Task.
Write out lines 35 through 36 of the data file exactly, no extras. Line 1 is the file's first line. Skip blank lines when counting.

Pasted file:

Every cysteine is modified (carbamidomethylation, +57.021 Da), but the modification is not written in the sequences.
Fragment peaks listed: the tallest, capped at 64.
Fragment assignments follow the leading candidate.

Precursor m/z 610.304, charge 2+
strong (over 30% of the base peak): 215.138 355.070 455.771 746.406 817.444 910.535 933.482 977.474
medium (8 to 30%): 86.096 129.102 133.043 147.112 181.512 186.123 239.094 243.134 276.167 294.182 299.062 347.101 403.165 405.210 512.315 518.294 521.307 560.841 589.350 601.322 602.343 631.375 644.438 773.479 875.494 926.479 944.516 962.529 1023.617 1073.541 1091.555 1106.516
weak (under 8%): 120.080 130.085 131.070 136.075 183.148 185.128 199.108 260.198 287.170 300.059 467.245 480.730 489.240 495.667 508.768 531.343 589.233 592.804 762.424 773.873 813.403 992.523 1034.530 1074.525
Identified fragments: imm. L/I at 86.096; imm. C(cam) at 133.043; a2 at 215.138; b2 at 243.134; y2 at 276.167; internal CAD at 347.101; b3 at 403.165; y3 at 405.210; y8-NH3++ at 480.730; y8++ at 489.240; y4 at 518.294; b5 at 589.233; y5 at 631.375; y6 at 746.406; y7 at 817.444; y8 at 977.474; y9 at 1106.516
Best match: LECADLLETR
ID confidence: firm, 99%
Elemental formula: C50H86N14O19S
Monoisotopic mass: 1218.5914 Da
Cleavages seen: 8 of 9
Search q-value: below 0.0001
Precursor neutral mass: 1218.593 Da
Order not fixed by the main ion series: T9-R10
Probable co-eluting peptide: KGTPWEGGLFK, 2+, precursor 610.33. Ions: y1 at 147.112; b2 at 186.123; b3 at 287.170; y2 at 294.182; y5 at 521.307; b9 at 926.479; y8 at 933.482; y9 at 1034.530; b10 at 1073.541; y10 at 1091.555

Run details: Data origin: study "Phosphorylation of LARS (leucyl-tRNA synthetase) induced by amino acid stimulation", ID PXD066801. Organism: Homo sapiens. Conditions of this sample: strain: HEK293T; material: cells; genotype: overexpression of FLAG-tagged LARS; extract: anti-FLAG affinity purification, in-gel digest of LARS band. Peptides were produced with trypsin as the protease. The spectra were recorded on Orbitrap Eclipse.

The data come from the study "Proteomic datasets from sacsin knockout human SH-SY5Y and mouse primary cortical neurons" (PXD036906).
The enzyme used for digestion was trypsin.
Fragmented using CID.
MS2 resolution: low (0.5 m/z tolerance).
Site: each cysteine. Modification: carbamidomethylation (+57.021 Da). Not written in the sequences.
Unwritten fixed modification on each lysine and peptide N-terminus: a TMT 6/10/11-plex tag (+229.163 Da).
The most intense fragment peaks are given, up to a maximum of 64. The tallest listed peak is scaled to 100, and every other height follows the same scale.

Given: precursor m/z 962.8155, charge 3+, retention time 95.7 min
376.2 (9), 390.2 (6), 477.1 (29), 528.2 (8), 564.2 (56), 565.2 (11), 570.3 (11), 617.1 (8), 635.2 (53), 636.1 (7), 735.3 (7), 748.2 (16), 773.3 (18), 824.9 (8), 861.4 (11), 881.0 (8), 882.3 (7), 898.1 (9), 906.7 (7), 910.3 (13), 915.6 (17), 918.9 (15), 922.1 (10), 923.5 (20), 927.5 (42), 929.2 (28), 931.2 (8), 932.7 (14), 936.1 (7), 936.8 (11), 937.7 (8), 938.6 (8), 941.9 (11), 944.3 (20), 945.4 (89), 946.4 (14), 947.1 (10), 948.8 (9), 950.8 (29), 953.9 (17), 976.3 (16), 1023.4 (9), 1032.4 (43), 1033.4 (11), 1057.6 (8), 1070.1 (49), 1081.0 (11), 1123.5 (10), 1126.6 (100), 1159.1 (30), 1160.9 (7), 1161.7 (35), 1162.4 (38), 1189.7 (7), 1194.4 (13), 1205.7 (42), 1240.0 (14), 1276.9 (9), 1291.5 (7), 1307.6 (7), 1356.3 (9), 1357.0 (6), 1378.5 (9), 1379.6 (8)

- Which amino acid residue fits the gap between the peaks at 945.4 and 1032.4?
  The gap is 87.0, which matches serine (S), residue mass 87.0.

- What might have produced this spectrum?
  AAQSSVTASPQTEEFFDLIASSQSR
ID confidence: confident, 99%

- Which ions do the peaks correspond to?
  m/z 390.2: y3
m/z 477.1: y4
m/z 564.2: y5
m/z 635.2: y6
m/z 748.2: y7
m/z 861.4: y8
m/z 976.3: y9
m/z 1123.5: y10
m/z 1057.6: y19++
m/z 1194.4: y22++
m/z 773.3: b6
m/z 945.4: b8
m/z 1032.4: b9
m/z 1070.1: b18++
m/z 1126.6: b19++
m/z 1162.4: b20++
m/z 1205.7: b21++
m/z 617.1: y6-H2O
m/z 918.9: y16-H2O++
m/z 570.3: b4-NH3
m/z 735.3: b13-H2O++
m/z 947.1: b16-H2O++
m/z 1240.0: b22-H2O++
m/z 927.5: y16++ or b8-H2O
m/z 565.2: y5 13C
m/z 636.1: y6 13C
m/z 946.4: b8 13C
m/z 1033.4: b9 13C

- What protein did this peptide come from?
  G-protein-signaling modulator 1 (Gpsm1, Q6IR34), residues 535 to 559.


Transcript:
m/z 477.1: y4
m/z 564.2: y5